Title: Integrative Analysis of Gene-Specific DNA Methylation and Untargeted Metabolomics Data from the ELEMENT Cohort.
Authors: Goodrich, Jaclyn M; Hector, Emily C; Tang, Lu; LaBarre, Jennifer L; Dolinoy, Dana C; Mercado-Garcia, Adriana; Cantoral, Alejandra; Song, Peter Xk; Téllez-Rojo, Martha Maria; Peterson, Karen E
Published In Epigenet Insights, (2020)
Abstract: Epigenetic modifications, such as DNA methylation, influence gene expression and cardiometabolic phenotypes that are manifest in developmental periods in later life, including adolescence. Untargeted metabolomics analysis provide a comprehensive snapshot of physiological processes and metabolism and have been related to DNA methylation in adults, offering insights into the regulatory networks that influence cellular processes. We analyzed the cross-sectional correlation of blood leukocyte DNA methylation with 3758 serum metabolite features (574 of which are identifiable) in 238 children (ages 8-14 years) from the Early Life Exposures in Mexico to Environmental Toxicants (ELEMENT) study. Associations between these features and percent DNA methylation in adolescent blood leukocytes at LINE-1 repetitive elements and genes that regulate early life growth (IGF2, H19, HSD11B2) were assessed by mixed effects models, adjusting for sex, age, and puberty status. After false discovery rate correction (FDR q < 0.05), 76 metabolites were significantly associated with LINE-1 DNA methylation, 27 with HSD11B2, 103 with H19, and 4 with IGF2. The ten identifiable metabolites included dicarboxylic fatty acids (five associated with LINE-1 or H19 methylation at q < 0.05) and 1-octadecanoyl-rac-glycerol (q < 0.0001 for association with H19 and q = 0.04 for association with LINE-1). We then assessed the association between these ten known metabolites and adiposity 3 years later. Two metabolites, dicarboxylic fatty acid 17:3 and 5-oxo-7-octenoic acid, were inversely associated with measures of adiposity (P < .05) assessed approximately 3 years later in adolescence. In stratified analyses, sex-specific and puberty-stage specific (Tanner stage = 2 to 5 vs Tanner stage = 1) associations were observed. Most notably, hundreds of statistically significant associations were observed between H19 and LINE-1 DNA methylation and metabolites among children who had initiated puberty. Understanding relationships between subclinical molecular biomarkers (DNA methylation and metabolites) may increase our understanding of genes and biological pathways contributing to metabolic changes that underlie the development of adiposity during adolescence.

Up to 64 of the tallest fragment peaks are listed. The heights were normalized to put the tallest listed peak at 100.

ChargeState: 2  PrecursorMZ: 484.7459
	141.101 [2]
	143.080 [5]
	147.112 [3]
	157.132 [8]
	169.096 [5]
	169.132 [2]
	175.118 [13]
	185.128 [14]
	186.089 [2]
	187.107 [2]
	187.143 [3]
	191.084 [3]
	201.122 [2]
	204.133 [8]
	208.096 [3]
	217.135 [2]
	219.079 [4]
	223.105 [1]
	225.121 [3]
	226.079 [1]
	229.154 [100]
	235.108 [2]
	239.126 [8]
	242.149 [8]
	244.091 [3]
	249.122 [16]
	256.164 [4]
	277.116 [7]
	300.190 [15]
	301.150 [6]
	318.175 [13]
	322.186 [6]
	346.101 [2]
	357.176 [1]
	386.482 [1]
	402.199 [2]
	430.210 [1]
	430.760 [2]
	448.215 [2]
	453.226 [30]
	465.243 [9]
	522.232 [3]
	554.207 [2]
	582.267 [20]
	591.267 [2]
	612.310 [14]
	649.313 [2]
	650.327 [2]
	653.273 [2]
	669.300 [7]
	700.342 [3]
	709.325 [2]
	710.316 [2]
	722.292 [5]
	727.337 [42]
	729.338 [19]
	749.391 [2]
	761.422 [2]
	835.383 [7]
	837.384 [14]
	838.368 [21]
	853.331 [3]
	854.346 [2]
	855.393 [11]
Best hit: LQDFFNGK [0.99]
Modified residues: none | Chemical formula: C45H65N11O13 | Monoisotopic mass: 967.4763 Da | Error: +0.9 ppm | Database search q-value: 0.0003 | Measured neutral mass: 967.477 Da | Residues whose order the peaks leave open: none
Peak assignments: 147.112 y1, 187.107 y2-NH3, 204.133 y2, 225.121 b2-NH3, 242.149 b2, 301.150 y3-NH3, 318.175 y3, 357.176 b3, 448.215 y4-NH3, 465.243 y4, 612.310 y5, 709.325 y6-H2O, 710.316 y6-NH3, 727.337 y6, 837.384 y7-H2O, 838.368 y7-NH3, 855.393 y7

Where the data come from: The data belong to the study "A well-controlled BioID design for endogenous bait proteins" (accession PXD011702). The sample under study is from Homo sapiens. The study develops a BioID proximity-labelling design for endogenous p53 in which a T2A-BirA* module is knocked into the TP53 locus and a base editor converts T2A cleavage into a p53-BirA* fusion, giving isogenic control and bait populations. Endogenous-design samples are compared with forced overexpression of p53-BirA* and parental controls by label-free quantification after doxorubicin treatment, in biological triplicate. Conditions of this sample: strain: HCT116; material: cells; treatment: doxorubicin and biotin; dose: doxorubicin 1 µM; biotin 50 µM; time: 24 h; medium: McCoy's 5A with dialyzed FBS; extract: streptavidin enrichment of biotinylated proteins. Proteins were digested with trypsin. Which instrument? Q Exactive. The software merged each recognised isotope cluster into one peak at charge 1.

PubMed ID: 33354655
MeSH Terms: No MeSH terms associated with this publication